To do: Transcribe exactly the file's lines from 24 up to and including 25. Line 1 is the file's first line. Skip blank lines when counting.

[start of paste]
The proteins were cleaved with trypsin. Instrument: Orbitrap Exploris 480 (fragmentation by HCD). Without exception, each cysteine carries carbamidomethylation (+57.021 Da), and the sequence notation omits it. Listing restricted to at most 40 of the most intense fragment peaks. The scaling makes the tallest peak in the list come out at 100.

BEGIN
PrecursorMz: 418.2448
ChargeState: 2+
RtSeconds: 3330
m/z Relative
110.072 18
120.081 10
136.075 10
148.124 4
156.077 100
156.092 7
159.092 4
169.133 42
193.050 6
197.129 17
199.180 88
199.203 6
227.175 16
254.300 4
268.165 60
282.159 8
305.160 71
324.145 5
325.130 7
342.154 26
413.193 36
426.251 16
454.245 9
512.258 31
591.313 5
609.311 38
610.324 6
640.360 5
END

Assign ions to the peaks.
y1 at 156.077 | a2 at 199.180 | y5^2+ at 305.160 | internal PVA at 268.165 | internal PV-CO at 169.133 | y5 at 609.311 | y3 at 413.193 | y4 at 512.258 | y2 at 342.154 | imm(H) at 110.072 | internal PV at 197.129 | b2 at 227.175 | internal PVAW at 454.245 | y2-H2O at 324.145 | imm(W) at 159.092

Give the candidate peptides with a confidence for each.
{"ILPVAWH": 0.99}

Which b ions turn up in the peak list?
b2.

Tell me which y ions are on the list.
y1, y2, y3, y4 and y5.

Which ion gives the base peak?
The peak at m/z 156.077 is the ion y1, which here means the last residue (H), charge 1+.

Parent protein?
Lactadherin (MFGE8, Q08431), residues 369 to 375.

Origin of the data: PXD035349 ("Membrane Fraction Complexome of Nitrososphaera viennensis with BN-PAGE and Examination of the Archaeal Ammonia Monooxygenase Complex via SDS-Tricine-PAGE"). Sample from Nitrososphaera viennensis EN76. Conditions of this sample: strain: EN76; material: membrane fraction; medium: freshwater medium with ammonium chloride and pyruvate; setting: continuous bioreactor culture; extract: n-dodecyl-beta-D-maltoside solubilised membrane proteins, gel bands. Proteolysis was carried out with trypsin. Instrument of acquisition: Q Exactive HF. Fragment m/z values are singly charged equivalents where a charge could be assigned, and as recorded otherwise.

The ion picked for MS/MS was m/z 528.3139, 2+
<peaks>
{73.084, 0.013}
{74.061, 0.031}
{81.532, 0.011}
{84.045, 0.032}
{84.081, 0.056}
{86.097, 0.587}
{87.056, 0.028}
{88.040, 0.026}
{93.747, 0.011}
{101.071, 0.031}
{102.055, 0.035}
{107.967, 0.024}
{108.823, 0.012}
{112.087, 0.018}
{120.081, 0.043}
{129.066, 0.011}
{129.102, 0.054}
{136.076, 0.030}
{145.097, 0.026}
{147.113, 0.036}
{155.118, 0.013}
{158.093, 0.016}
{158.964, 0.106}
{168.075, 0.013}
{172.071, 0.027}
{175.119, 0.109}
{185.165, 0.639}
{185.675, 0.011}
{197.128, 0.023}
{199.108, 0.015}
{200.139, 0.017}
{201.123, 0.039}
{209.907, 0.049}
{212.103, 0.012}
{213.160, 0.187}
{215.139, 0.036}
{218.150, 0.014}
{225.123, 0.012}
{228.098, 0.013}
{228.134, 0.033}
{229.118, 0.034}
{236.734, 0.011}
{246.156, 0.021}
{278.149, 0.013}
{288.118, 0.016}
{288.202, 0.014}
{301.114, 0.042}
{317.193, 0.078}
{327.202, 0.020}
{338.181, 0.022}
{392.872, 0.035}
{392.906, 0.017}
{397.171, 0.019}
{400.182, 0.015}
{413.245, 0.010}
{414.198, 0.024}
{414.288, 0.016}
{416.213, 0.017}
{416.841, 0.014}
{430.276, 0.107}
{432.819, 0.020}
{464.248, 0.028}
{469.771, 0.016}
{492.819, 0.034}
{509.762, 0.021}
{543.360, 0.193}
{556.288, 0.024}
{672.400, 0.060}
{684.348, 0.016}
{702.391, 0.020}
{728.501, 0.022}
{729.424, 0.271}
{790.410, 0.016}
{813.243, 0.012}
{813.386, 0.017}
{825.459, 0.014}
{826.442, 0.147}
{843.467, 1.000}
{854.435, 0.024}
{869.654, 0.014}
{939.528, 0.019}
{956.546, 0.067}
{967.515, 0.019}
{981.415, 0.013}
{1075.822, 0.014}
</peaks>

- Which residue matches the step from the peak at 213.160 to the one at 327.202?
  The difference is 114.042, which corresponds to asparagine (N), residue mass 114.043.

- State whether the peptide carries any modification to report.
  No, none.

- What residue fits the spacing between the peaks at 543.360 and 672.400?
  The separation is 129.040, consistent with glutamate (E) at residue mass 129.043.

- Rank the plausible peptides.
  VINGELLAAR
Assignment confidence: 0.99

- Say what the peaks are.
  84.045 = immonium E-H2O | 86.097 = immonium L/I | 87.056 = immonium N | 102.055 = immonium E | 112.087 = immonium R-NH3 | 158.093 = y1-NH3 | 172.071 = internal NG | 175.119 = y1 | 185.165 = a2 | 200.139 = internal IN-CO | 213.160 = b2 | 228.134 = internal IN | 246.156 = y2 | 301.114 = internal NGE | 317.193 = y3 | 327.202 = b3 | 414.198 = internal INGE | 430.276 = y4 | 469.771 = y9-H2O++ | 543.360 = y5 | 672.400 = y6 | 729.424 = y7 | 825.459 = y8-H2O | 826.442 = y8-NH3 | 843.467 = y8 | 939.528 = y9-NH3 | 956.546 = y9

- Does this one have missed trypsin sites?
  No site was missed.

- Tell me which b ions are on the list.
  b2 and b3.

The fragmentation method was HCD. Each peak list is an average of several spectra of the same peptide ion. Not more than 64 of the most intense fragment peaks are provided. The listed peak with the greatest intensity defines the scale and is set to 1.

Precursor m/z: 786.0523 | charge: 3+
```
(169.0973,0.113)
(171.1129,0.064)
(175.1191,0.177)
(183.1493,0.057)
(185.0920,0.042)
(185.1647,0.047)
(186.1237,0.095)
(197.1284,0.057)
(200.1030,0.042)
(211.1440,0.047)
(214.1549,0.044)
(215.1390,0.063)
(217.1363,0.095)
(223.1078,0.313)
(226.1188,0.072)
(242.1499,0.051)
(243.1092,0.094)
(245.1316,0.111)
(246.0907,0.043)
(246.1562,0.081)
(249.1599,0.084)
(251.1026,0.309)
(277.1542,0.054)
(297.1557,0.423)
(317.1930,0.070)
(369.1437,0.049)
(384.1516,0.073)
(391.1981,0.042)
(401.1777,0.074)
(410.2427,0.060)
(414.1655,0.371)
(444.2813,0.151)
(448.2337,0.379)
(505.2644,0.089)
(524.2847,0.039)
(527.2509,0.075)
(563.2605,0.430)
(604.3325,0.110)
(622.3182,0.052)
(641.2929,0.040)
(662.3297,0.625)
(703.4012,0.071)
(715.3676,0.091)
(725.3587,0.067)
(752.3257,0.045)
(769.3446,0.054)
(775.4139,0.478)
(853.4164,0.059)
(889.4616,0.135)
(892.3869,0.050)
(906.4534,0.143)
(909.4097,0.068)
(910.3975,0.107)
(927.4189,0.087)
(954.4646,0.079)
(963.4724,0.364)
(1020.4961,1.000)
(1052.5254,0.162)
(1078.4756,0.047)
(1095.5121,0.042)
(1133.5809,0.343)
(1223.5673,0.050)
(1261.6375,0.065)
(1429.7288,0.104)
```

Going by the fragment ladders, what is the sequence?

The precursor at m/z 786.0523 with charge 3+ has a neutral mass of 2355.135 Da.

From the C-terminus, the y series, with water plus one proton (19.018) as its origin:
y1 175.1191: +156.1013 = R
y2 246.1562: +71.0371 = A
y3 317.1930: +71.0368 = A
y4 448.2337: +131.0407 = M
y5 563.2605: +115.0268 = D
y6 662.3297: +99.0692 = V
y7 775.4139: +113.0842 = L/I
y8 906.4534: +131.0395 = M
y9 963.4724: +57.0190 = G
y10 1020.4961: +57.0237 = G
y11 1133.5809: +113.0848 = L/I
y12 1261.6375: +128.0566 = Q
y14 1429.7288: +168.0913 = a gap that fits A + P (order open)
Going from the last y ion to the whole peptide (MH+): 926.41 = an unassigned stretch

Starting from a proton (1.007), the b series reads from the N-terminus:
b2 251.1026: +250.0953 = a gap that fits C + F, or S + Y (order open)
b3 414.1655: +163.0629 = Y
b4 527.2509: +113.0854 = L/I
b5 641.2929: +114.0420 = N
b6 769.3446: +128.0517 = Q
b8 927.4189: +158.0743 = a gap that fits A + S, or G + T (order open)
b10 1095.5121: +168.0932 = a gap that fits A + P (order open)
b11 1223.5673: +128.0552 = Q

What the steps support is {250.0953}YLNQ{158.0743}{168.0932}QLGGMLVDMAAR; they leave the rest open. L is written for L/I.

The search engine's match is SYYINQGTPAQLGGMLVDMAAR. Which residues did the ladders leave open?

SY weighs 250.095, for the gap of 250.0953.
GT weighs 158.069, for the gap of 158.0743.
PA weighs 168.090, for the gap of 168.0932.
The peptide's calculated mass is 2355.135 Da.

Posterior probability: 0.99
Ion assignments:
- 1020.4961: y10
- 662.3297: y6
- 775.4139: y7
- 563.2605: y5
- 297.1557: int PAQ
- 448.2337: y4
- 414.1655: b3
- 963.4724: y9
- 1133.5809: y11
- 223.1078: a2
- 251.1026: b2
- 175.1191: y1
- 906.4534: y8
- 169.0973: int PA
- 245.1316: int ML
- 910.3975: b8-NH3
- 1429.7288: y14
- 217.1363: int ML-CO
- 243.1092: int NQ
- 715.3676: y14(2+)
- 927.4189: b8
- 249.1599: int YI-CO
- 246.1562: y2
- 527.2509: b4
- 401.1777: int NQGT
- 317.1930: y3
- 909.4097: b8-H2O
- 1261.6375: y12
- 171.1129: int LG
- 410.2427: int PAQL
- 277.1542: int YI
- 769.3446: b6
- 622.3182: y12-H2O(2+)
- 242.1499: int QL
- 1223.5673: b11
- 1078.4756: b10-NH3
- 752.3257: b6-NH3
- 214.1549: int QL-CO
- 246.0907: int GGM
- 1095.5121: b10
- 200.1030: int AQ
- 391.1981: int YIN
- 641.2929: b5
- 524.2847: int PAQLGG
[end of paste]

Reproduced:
324.145 5
325.130 7